Have you seen the Windows Phone commercial where the iPhone and Android fans rumble at a wedding?
If you put the commercial into a social business context, the fan boys (and girls) from each sides could easily be replaced by the advocates for online forums and listserv software.
While the fans of each of these technologies are a little less passionate and sure that their solution is the greatest innovation since the Internet than the mobile phone example, advocates and detractors on either side of the online customer forum vs. listserv software debate have a long history.
As with any technology debate, people with an interest on one side are some of the most vocal players in the debate. At an "educational" session at a recent conference that I attended, I heard an online community software company that does not include a listserv feature, try to convince the audience that email listservs represent old technology and are for companies stuck in the 80's.
On the flip side, I recently fielded a call from a 40,000 member association that had thriving listservs and dropped them to go exclusively with online discussion forums. It wasn't long before they saw a big drop in engagement and customer satisfaction. Now, the executive director swears by listserv software and wants it back as soon as possible.
There are strong voices on both sides of this customer engagement question. There is also a less-talked-about segment of the population that uses a combined listserv/discussion forum solution.
In the following article, you'll learn about the advantages and disadvantages of listserv and forum software. You'll also find out why using an integrated platform is right for some organizations.
Listservs have been around for quite some time. In fact, the story of LISTSERV begins in 1986 when Eric Thomas, an engineering student in Paris, developed a software program to automate the management of email lists.
Before this, all lists had to be administered manually, which was so cumbersome and time-consuming that it threatened the viability of group email communication altogether.
Eric Thomas's email list management program turned out to be a huge success and became known as LISTSERV. (from LSOFT) Listservs became a primary way for multiple people or entire organizations, typically geographically dispersed, to communicate.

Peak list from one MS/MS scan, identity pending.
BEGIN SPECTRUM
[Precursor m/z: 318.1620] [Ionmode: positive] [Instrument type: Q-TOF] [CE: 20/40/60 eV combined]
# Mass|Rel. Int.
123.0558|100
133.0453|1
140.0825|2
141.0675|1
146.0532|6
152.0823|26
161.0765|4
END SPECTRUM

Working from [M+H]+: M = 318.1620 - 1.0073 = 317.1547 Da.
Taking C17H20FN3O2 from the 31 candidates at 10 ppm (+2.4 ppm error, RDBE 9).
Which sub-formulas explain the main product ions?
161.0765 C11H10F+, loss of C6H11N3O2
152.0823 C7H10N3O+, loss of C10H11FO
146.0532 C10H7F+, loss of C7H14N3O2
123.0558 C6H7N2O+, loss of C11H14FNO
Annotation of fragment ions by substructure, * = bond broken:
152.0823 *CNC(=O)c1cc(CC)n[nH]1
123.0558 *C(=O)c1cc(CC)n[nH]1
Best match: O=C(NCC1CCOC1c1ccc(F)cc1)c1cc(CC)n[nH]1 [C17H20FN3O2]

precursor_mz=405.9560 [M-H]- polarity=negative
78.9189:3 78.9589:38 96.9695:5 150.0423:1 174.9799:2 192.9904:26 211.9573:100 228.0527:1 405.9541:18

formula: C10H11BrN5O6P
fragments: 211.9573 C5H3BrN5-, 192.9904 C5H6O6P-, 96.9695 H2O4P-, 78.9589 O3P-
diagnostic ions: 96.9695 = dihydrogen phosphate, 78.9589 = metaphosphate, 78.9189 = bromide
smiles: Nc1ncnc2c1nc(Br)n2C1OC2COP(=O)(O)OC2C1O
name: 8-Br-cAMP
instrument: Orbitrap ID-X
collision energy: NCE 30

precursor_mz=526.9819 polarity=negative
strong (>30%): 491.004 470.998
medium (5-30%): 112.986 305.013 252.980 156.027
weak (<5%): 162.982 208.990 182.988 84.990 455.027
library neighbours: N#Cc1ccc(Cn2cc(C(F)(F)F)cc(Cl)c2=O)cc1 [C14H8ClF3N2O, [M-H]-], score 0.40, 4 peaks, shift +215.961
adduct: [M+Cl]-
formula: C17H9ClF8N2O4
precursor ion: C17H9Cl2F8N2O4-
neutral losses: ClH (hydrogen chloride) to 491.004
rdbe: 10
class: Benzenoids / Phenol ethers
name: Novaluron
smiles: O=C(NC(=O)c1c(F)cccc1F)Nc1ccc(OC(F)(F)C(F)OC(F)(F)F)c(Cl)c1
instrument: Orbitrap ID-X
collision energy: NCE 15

The modern forum originated from bulletin boards and is an evolution of the dial-up bulletin board system. From a technological standpoint, discussion forums or boards are web applications managing user-generated content in the form of discussion threads.
Early Internet forums could be described as a web version of an electronic mailing list or newsgroup (such as those that exist on Usenet); allowing people to post messages and comment on other messages.
Each of these systems has their pros and their cons. For example, listservs tend to generate more communication because the user interacts with the listserv from their email, a place they already are every day and have a high degree of comfort with.
However, one problem with listservs is that if you ever want to go back and search across past discussions, it is a hard thing to do. Forums on the other hand do give you the ability to search across past discussions rather easily. However, they don't tend to generate the same high volume of activity since users need to login to a site, spend time browsing the forums, and then respond online.
About 3-4 years ago, there was a movement by many social media consultants and gurus to move people off of listservs because it was "old technology" to more "social" forums.
Many companies and organizations took the bait. They moved and saw their discussion traffic plummet. They found that people liked the listservs because they were convenient and easy to use.
People are busy. If you make something more complicated that it needs to be, like only being able to access the discussions by logging into an online portal, they tend to use it less.
These days, we speak to roughly one organization a week that moved from listservs, saw their social activity and discussions dwindle, and now want that functionality back, but with a twist.
Most organizations are looking for the convenience of listservs with the searching capability and other online community features of online forums. Integrating both of these features together can deliver a much more effective and accessible customer experience.
For daily discussions, the listservs are an easy way for customers or members to see what people are saying and participate in the discussion right from their email. However, when they want to reference a past discussion or search for an answer to a question in past discussions, the online forums can't be beat.
For many organizations, offering combined forums and listservs to their customers or members is driving an increase in their online engagement and adoption by customers or members.
As you considering creating an online customer or member community, one of the top things that you can do to help your customers become more successful with your products, services, or membership is to help them ask questions and get answers from their peers. Make sure the method you provide for them to do that fosters communication. The solution could be a listserv, it may be a forum, but I am guessing it will be both.